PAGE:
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Stents Can Be Unneccesary!

A class-action lawsuit has been filed against the Baltimore-area St. Joseph Medical Center that recently informed more than 350 patients that they may have received unnecessary heart stents. St. Joseph is regarded as one of the primary cardiac care facilities in the region. It is alleged that Dr.Mark Midei, who is no longer employed by or affiliated with St. Joseph, performed these unnecessary stents out of greed, and misled patients into having surgeries that they did not need. The procedure costs around $10,000.

Most clinical guidelines, including the American College of Cardiology and reimbursement rules for Medicare and private insurance, set minimum thresholds for the procedure, often requiring at least 70 percent blockage of an artery before a stent should be placed. St. Joseph’s guidelines regard blockage of 50 percent or less to be “insignificant.” In several cases, patients were told they had up to 95% blockage in their arteries, and later found out through subsequent reviews that the blockage was closer to 10%.

Stents are tiny mesh tubes that are inserted at the site of a blockage in a coronary artery that has been opened during balloon angioplasty. The procedure seeks to prevent the artery from becoming blocked again. Stents can strengthen clogged or weak arteries and can save someone during a heart attack.

Since stents are foreign objects, placement of stents in the body causes immune responses, such as clots or scarring. Stenting procedures also put the recipient at greater risk for: blood clots, which can lead to heart attack; bleeding and hemorrhaging; arrhythmias; bleeding at the insertion site; heart attack; stroke; infection at the insertion site; kidney failure; ruptured artery (dissection). After surgery, some patients experience re-growth of blockage in the artery, requiring subsequent invasive procedures.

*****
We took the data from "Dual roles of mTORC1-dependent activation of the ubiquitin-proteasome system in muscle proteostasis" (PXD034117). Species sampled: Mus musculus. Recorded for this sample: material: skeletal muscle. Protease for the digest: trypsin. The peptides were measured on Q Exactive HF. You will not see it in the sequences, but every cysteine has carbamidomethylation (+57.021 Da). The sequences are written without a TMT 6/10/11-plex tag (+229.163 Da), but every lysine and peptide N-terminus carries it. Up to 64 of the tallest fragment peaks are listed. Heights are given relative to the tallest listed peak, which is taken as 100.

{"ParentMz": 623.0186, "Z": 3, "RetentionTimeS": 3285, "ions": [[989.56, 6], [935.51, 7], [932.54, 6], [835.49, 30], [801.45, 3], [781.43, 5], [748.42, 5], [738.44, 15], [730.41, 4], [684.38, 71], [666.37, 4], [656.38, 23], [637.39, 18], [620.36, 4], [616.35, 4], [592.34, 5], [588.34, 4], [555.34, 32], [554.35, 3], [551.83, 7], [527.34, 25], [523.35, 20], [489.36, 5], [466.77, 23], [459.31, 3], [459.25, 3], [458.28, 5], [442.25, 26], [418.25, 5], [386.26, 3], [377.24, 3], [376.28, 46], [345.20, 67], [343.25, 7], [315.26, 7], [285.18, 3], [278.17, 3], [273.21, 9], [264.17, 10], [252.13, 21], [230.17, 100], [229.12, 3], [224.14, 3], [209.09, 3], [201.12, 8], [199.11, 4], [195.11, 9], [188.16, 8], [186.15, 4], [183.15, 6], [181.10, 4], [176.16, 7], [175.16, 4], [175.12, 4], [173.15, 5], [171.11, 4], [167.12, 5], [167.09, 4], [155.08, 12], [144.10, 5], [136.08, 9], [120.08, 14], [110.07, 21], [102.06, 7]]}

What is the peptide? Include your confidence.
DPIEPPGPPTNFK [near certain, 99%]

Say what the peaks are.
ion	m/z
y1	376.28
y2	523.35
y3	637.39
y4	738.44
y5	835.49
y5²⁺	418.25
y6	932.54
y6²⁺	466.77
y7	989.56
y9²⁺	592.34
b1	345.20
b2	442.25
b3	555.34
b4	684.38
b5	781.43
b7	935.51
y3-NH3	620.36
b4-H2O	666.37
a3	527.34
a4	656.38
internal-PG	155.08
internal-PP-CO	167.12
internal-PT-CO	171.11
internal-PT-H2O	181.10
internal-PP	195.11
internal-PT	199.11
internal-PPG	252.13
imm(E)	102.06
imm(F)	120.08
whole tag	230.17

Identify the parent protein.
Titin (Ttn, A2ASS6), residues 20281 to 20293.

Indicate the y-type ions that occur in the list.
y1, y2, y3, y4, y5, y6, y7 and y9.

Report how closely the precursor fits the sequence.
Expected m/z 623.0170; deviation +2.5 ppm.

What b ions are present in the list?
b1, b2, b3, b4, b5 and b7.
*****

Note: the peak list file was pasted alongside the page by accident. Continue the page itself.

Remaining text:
This is not the first time that doctors have been under fire for stent fraud. In 2007, Dr. John R. McLean at Peninsula Regional Medical Center in Salisbury made headlines when he was accused of performing unnecessary stent procedures on at least 25 patients who were well outside of the guidelines. Last year, Dr. Mehmood Patel, a Lafayette, Louisiana interventional cardiologist, was sentenced to 10 years in federal prison on health-care fraud charges for performing medically unnecessary coronary procedures, including placing unnecessary coronary stents and then billing Medicare and private insurance companies. Two hospitals where he worked paid a combined $5.7 million penalty to the federal government, and one paid an additional $7.4 million to settle a class action lawsuit brought by the doctor’s patients.

If you or any of your loved ones feel that you may have been subject to unnecessary coronary procedures, such as a stent placement, call Alan Ripka to discuss your claim. Alan Ripka and his professional team of lawyers can evaluate your situation and determine the next steps to gain justice for you and your family. Alan Ripka has fought against all kinds of companies in other matters and will fight for you if we believe you have a potential case for medical malpractice, products liability, or personal injury. They are prepared to go to court and have a trial if necessary. Please fill out the form and submit or call and ask for me, Alan Ripka. Please specifically mention that you read the blog when contacting me.